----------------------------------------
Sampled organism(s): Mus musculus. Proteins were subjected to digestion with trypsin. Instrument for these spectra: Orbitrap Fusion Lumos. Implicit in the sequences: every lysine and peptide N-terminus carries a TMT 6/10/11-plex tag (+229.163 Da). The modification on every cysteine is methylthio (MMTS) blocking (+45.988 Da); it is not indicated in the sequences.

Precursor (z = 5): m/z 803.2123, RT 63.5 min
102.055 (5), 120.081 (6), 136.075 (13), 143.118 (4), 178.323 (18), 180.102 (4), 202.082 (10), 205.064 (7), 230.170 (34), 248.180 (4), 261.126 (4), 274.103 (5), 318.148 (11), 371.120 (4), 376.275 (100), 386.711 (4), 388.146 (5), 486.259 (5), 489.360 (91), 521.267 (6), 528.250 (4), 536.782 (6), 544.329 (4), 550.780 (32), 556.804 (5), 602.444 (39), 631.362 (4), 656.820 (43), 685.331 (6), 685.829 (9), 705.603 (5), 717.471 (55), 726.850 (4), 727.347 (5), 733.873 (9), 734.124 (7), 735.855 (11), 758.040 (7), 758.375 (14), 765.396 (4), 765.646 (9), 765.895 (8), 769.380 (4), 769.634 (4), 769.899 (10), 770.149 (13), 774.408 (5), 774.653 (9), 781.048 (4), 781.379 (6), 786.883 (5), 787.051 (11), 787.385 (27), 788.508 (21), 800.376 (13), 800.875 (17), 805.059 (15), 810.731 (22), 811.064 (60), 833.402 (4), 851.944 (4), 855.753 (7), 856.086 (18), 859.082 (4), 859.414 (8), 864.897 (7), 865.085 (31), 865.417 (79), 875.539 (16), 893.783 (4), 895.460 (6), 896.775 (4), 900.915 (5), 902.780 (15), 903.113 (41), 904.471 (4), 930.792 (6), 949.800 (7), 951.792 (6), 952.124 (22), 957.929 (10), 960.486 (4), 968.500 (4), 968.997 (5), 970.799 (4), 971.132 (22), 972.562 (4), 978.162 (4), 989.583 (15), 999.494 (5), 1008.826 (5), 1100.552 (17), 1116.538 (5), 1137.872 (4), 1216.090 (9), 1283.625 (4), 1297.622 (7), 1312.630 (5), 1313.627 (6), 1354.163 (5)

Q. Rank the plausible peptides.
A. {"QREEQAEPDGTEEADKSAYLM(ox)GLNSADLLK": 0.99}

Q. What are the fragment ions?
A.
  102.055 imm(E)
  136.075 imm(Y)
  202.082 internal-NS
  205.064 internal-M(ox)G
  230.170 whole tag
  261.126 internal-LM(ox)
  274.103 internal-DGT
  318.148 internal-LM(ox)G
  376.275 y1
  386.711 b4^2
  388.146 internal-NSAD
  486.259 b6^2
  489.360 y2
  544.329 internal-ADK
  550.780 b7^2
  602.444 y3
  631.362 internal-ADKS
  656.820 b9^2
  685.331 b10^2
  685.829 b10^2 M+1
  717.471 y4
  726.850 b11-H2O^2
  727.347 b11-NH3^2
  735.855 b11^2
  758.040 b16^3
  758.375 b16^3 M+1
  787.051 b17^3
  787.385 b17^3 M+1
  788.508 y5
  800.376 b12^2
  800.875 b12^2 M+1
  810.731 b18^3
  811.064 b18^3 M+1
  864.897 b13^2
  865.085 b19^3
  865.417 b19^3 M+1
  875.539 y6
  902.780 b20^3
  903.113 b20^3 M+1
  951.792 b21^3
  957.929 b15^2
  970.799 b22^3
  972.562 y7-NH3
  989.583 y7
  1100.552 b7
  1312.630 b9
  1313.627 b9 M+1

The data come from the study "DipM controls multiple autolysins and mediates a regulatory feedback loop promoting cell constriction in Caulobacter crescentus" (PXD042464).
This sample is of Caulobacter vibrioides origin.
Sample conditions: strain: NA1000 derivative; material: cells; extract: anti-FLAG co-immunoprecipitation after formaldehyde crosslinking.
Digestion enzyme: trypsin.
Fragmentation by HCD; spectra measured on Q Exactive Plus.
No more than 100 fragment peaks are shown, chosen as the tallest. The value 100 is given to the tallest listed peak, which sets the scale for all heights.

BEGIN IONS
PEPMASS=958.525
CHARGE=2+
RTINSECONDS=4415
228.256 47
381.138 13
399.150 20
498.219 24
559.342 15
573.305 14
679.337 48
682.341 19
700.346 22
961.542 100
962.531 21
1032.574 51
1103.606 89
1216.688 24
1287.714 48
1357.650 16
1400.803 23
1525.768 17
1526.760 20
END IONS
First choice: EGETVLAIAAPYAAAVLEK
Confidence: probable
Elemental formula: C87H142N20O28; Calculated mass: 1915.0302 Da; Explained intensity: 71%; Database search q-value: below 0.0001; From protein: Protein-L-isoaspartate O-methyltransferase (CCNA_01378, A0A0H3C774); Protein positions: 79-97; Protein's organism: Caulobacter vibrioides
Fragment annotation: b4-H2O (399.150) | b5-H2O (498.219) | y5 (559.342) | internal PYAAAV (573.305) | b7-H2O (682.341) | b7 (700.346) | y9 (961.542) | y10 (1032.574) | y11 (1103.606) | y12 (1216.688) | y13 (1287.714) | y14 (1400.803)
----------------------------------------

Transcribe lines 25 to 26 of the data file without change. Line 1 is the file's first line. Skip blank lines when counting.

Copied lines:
  656.820 b9^2
  685.331 b10^2